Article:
Why Covid-19 Is Affecting Kidney Transplants
Some hospitals around the country are making the difficult decision to postpone kidney transplants in light of the rapidly spreading coronavirus, which has threatened to overwhelm our health care system.
While this news may be devastating to patients who are on the waiting list or have a living donor, it’s important to understand the medical reasoning behind the decisions. If you are in this situation, be sure to check in with your transplant center to ask for updates. Hospitals are postponing elective surgeries to ensure that hospital beds and medical staff are available for critically-ill patients with COVID-19—and to limit the potential exposure to the virus by other hospital patients.
The CDC has recommended that elective procedures, surgeries and non-urgent outpatient visits be postponed once the virus has started to spread through a community. The U.S. Department of Health and Human Services is allowing hospitals to treat transplants (as well as vascular access surgeries) as non-elective, and many hospitals are continuing to perform transplants if they are not yet experiencing high numbers of coronavirus infections. Hospitals are making their decisions based on the spread of the virus in their own communities, including among health care workers. Because living-donor kidney transplants require two hospital beds and post-surgical recovery care in the hospital, we are hearing that a growing number of transplant centers are temporarily putting living-donor transplants on hold. This both preserves the availability of hospital beds for emergencies and COVID-19 patients, and also keeps non-infected people out of the hospital. Immunosuppressed transplant patients are at high risk for serious illness if they come in contact with the coronavirus that causes COVID-19.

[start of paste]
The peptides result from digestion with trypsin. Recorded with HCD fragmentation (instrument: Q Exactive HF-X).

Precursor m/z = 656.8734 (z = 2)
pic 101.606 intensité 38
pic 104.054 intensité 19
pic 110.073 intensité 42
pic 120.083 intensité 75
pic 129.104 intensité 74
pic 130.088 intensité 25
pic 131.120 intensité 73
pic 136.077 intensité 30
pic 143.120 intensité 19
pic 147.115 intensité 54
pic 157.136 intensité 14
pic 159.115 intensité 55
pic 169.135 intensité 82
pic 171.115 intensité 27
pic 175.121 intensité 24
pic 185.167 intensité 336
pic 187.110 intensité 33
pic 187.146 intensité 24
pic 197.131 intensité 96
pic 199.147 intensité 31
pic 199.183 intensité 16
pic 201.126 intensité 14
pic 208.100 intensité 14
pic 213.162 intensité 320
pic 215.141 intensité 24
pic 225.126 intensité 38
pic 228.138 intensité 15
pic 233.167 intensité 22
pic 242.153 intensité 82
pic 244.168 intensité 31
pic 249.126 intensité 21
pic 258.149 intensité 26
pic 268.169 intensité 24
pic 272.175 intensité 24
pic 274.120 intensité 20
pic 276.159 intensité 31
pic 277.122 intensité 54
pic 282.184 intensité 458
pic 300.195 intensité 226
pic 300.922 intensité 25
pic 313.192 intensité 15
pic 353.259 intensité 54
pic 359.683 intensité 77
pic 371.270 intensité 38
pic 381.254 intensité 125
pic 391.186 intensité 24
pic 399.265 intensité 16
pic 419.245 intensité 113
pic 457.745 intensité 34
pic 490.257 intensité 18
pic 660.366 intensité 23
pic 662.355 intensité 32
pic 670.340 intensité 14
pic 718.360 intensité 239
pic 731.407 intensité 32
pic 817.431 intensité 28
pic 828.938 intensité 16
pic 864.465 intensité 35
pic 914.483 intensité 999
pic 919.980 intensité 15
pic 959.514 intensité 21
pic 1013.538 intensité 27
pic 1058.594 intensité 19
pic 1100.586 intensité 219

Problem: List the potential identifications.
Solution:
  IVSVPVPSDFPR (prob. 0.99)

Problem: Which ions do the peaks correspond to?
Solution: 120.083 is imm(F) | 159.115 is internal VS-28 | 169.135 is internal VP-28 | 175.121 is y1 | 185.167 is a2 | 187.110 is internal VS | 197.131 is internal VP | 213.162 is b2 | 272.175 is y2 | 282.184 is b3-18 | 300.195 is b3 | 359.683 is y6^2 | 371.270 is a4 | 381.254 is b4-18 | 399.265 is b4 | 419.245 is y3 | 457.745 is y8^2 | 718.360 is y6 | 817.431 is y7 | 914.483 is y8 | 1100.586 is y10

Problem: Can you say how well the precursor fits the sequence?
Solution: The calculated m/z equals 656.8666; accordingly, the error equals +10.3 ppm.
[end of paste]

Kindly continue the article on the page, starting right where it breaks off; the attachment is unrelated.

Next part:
The coronavirus spreads easily from person to person, and can be spread by people who do not show symptoms of COVID-19. This puts anyone who has a compromised immune system—including transplant patients who take immunosuppressive drugs—at an increased risk of becoming infected. Even with social distancing, the virus is still spreading in communities. Newly transplanted patients would be especially vulnerable during their recovery period after transplant surgery. Another obstacle hospitals face is the need to test deceased donors for the coronavirus. Transplanting an organ from a coronavirus-positive patient could present a grave risk to the recipient. With limited test kits needed for living patients, and the lag time between testing and getting results, some hospitals may have to forgo testing—and procuring organs from—deceased donors.